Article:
2021-02-18 Thread Rod Beck
Every time I try to bring a circuit into Africa it is like a complete tour of 
Dante's Hell.



Regards,

Roderick.


Roderick Beck

Global Network Capacity Procurement

United Cable Company

www.unitedcablecompany.com
https://unitedcablecompany.com/video/
New York City & Budapest

rod.b...@unitedcablecompany.com

Budapest: 36-70-605-5144

NJ: 908-452-8183



[1467221477350_image005.png]


Re: Viable Third Option?

2021-02-17 Thread Rod Beck
I have seen pricing as low as ten US cents on a full 100 GigE port. In other 
words, $10K. Tier 1 provider for what it's worth. I think there are Tier 2 
providers that can compete with Cogent and Hurricane on price.


From: NANOG  on behalf 
of Mike Hammett 
Sent: Wednesday, February 17, 2021 7:49 PM
To: NANOG list 
Subject: Viable Third Option?

This is from the perspective of an eyeball network. I understand that content 
networks would have different objectives and reasons. For instance, I have 
little to no reason as an eyeball network to exchange traffic with any other 
eyeball network (aside from P2P games). For a content network, getting into the 
eyeball networks is their objective.

My crystal ball tells me this thread will spiral out of control because people 
won't be able to keep it on topic, but it is a question that I hear VERY often. 
I also expect a lot of purely bad or outdated information to get thrown out.

Please try to keep it on topic and not being pedantic over relatively 
unimportant details.

There are two major low-cost providers, Cogent and HE.

Cogent

  *   Refuses to peer IPv6 with HE
  *   Refuses to peer IPv6 with Google
  *   Aggressive sales tactics

Hurricane

  *   Doesn't have Cogent IPv6 because of Cogent's refusal
  *   Lack of communities for anything other than blackholes

I know there are a variety of other providers such as Fusion Network that 
operate at similar price points, but are available in way fewer locations.

What else is out there? Anyone else that isn't 5x, 10x the cost?

Cogent and HE get looked down upon (and sometimes deservedly so), but when I 
talk to someone trying to sell me a port in 350 Cermak for 8x the cost of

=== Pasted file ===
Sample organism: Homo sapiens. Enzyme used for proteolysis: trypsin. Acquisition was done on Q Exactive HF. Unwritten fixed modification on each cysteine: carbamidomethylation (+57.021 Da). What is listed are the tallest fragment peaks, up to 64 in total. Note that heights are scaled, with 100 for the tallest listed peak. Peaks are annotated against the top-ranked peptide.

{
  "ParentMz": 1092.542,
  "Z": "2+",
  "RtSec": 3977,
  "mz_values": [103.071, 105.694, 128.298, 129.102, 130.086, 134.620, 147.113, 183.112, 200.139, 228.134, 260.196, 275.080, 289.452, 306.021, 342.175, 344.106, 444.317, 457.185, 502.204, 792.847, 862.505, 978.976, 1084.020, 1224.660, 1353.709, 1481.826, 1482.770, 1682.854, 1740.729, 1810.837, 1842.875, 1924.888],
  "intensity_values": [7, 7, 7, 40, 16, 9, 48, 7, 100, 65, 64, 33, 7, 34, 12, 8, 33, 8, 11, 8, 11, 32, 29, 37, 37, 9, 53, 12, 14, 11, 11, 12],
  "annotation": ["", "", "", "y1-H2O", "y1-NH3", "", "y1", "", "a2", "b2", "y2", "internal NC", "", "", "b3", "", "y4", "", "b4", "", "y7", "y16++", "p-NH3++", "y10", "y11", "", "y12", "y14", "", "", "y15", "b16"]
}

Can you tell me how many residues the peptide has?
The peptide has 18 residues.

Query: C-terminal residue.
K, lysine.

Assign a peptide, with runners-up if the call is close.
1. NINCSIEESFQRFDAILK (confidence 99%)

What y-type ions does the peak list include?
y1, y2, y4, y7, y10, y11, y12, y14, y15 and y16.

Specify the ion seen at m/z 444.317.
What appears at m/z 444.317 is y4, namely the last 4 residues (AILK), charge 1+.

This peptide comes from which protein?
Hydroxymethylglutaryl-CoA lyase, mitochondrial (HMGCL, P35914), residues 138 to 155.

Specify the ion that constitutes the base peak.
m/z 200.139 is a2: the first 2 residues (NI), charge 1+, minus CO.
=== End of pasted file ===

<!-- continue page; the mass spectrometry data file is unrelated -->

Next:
Cogent and HE, you better have a very good argument for why you're worth it...  
and they never do. "We're not Cogent." "and?" Many times I'm quoted transit 
that costs more than Cogent + IX + HE and they don't really have a good 
argument for it.

As an eyeball, I join an IX and there goes 50% - 85% of my traffic and almost 
all of my traffic that anyone is going to notice or complain about if there are 
issues (video streaming).

I do understand that enterprise eyeballs may have different requirements.



-
Mike Hammett
Intelligent Computing Solutions
[http://www.ics-il.com/images/fbicon.png][http://www.ics-il.com/images/googleicon.png][http://www.ics-il.com/images/linkedinicon.png][http://www.ics-il.com/images/twittericon.png]
Midwest Internet Exchange
[http://www.ics-il.com/images/fbicon.png][http://www.ics-il.com/images/linkedinicon.png][http://www.ics-il.com/images/twittericon.png]
The Brothers WISP
[http://www.ics-il.com/images/fbicon.png][http://www.ics-il.com/images/youtubeicon.png]


Re: Texas internet connectivity declining due to blackouts

2021-02-17 Thread Rod Beck
Using residential pricing for a data center is a bit odd, isn't? Remember, 
European businesses can reclaim VAT and a European data center would access 
much lower tariffs than a European household. And residential pricing includes 
VAT. Germany is an outlier because about 50% of the 30 cents is taxes and 
surcharges.


From: Sean Donelan 
Sent: Wednesday, February 17, 2021 4:15 PM
To: Rod Beck 
Cc: nanog@nanog.org 
Subject: Re: Texas internet connectivity declining due to blackouts


The price of electricity is a major component of the decision where data
centers operators choose to build large data centers.


Total electric price to end consumer (residential).  Although industrial
electric prices are usually lower, its easier to compare residential
prices across countries.

Europe (Residential):
Lowest Bulgaria: EU 9.97 cents/kWh (USD 12.0 cents/kWh)
Highest Germany: EU 30.88 cents/kWh (USD 37.33 cents/kWh)

Average: EU 20.5 cents/kWh (USD 25.2 cents/kWh)

USA (Residential):
Lowest Idaho: USD 9.67 cents/kWh (EU 8.3 cents/kWh)
Highest Hawaii: USD 28.84 cents/kWh (EU 24.07 cents/kWh)

Average: USD 13.25 cents/kWh (EU 10.79 cents/kWh)


Texas is slightly below the US average at
Texas: USD 12.2 cents/kWh (EU 9.96 cents/kWh)


Re: Texas internet connectivity declining due to blackouts